The restrictions put in place to slow the spread of Covid-19 had unequal impacts across society. People in lower-paid jobs were more likely to be affected since many of the sectors in which they work require face-to-face interaction. This had knock-on effects on their spending and wellbeing.
Evidence from past recessions shows that economic downturns affect poor and rich people in different ways, with the poor suffering the most in terms of reductions in consumption, worsening job conditions and declines in general wellbeing.
Data on the first wave of the Covid-19 pandemic indicate that poor people around the world were most affected in terms of their jobs (the labour market downturn). The rich, on the other hand, saw a bigger decrease in their spending. Industries like hospitality, which require face-to-face interactions and employ lower-skilled workers, were hit the hardest.
Was the Covid-19 recession different from previous downturns?
The pandemic affected the world in ways that made it (and continue to make it) starkly different from previous downturns. It brought about a rapid and widespread economic decline, characterised by disruptions to global supply chains, numerous business closures, and reduced consumption and spending due to lockdowns and other social restrictions.
These measures have had a significant influence on the economy, financial markets and the overall functioning of our societies. In addition, the pandemic's severe health implications distinguish it from traditional recessions. The risk of infection, the severity of the illness, and the strain on healthcare systems have added complexity and uncertainty to the overall outlook, surpassing that of typical recessions.
Figure 1 shows that as a result, global uncertainty indices were at their peak during the first wave of the pandemic (January to June 2020). All these elements added to the unique challenges of the Covid-19 recession.
Further, while virtually everyone was economically affected by the pandemic in some way, it is important for policy-makers and individuals to recognise that the impact was not equal across society. Vulnerable and marginalised individuals were disproportionately badly affected, not only in terms of economics but also in areas such as health, education and overall wellbeing (according to a number of studies, including Stancheva, 2022).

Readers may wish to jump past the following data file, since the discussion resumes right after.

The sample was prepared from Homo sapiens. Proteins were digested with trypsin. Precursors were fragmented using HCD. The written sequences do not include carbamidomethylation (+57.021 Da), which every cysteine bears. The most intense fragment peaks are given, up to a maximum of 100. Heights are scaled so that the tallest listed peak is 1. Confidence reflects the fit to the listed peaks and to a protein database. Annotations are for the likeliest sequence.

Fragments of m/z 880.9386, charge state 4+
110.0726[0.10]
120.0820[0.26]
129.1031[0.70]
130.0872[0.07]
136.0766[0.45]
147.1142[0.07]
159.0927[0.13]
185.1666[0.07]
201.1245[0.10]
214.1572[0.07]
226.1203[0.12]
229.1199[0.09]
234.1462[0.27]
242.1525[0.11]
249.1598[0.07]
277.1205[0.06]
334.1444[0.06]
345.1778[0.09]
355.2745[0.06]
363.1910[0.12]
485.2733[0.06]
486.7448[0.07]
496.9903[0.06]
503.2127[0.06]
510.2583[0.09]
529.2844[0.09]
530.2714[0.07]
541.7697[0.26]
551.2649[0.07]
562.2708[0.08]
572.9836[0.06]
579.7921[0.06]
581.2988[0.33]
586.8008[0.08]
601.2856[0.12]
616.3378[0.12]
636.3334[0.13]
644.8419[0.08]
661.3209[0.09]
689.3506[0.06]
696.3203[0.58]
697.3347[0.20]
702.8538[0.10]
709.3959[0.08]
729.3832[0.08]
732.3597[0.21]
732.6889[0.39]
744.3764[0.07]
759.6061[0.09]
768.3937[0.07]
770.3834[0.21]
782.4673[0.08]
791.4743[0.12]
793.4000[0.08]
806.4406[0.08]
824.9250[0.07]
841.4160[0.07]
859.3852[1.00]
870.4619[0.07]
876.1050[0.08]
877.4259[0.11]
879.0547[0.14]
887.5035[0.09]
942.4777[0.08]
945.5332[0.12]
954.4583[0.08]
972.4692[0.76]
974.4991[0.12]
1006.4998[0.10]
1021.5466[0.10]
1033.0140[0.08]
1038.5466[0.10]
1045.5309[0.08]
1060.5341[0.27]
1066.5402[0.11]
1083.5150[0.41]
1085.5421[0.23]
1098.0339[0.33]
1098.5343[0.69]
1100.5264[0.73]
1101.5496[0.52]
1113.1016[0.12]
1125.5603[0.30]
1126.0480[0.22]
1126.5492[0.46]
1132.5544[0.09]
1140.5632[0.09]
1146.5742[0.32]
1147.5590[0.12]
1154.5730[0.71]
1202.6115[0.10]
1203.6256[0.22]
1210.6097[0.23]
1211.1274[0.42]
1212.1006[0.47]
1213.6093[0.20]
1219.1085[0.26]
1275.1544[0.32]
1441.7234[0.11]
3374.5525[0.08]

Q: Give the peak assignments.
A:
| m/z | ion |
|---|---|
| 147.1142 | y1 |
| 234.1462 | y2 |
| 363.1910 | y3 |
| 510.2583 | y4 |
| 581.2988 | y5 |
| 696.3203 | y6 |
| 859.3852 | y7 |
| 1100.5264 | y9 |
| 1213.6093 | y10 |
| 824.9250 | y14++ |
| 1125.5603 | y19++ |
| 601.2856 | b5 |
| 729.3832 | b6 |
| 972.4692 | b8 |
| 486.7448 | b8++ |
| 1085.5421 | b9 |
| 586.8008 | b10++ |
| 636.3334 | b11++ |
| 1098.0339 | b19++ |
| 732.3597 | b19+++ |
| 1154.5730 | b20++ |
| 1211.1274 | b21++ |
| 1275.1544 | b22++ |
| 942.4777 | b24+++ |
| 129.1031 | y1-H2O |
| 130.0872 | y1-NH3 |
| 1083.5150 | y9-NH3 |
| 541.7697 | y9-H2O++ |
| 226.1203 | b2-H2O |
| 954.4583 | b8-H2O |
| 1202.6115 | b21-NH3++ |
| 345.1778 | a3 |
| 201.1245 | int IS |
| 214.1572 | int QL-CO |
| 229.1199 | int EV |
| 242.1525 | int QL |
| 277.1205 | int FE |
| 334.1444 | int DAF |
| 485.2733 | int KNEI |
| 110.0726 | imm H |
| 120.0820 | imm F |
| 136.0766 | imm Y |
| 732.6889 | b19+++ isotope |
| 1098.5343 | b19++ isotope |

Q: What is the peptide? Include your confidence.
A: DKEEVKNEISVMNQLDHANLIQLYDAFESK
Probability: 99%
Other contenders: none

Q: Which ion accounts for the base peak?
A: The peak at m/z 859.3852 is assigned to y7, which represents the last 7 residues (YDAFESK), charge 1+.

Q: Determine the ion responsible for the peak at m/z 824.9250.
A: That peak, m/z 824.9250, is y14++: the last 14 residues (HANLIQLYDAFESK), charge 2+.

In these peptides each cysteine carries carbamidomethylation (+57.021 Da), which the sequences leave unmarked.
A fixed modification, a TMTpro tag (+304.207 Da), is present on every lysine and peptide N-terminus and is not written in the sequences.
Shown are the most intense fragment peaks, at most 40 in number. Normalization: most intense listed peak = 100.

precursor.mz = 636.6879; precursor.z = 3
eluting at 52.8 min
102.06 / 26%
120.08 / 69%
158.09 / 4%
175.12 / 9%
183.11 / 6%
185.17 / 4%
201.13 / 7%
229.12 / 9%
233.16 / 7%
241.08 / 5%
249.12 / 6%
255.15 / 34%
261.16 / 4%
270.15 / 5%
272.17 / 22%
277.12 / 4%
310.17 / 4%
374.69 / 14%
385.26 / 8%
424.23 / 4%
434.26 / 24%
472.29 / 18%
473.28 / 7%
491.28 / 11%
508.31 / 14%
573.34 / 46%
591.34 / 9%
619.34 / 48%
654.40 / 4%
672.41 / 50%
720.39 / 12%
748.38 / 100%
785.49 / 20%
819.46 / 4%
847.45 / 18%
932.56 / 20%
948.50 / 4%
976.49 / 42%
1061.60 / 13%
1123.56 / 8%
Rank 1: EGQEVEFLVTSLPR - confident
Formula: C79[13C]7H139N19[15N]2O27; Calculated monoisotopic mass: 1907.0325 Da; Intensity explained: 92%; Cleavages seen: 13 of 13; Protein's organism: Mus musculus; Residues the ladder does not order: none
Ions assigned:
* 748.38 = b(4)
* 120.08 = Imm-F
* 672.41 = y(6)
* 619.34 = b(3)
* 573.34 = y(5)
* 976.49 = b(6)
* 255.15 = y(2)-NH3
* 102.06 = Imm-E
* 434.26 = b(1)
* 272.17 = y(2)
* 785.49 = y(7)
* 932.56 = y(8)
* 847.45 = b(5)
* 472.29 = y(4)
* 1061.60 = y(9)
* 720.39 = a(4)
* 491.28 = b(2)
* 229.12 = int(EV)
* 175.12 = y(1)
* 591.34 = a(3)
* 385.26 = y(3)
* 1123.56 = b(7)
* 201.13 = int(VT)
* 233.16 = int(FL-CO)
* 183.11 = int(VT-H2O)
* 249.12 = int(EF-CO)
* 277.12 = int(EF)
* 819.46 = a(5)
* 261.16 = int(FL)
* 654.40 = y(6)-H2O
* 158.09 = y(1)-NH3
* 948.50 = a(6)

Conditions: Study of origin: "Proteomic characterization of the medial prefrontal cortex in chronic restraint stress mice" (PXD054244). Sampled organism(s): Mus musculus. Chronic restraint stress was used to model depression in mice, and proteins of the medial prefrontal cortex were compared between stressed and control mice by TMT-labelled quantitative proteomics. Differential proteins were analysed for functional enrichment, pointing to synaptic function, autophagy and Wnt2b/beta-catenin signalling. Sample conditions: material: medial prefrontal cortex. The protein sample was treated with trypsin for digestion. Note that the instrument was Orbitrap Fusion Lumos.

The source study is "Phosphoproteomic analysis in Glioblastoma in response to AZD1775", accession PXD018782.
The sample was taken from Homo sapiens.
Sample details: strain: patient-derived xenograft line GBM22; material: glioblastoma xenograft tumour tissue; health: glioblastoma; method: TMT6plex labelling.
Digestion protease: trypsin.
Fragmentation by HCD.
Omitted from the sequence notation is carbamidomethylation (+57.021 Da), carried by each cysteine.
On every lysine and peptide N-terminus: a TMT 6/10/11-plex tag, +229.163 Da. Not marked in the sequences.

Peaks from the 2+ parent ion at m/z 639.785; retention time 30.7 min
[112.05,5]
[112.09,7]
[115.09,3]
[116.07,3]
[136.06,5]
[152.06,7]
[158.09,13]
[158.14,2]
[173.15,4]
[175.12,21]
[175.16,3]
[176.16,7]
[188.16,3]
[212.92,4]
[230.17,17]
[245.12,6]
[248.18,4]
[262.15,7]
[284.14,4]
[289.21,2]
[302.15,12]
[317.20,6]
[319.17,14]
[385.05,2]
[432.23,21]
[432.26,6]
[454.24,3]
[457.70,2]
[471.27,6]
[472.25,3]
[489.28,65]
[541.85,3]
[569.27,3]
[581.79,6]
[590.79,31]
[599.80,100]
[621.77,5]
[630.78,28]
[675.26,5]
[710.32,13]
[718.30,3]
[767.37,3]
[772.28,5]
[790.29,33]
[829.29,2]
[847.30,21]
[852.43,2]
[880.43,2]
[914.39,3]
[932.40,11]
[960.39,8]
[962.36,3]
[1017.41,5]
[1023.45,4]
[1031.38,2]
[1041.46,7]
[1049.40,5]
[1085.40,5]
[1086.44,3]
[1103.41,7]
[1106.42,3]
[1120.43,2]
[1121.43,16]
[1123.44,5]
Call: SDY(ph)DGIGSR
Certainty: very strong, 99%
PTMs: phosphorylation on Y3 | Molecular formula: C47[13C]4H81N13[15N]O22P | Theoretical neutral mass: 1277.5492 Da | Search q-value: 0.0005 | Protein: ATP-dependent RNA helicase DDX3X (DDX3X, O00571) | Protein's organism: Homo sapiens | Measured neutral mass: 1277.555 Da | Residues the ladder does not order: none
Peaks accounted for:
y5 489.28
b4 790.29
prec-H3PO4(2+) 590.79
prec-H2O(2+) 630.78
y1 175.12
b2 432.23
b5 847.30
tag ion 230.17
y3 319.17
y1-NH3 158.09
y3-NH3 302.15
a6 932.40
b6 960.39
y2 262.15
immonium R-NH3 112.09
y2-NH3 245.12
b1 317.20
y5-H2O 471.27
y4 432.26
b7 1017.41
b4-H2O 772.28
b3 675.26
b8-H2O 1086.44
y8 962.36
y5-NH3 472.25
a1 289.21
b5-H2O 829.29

Figure 1: World uncertainty index
Source: Ahir et al, 2022
How can we measure the effects of the pandemic?
Having a good measure of the short- and medium-run economic effects of Covid-19, particularly of the first wave, is of primary importance. But it is also very challenging to achieve, both from an empirical and theoretical point of view.
Empirically, during the first wave of the pandemic, there were many other things happening at the same time that could affect any analysis, such as changes in expectations and policy interventions. This makes it problematic to isolate the specific effects of the pandemic itself.
Further, from a theoretical perspective, the pandemic does not easily fit into standard economic analysis, either at the individual level (microeconomic) or at the level of the economy as a whole (macroeconomic). Consequently, analysing the pandemic using existing economic models is difficult.
Facing these challenges, the economic profession quickly provided disaggregated daily or weekly data for the United States and other industrialised economies, either from businesses or related agencies (such as Track the Recovery) or through online daily surveys (Dietrich et al, 2020).
From this, combining US daily economic data and significant financial market movements caused by news about the pandemic, research shows that such pandemic-induced shocks had substantial negative effects on various macroeconomic and financial indicators (Miescu and Rossi, 2021).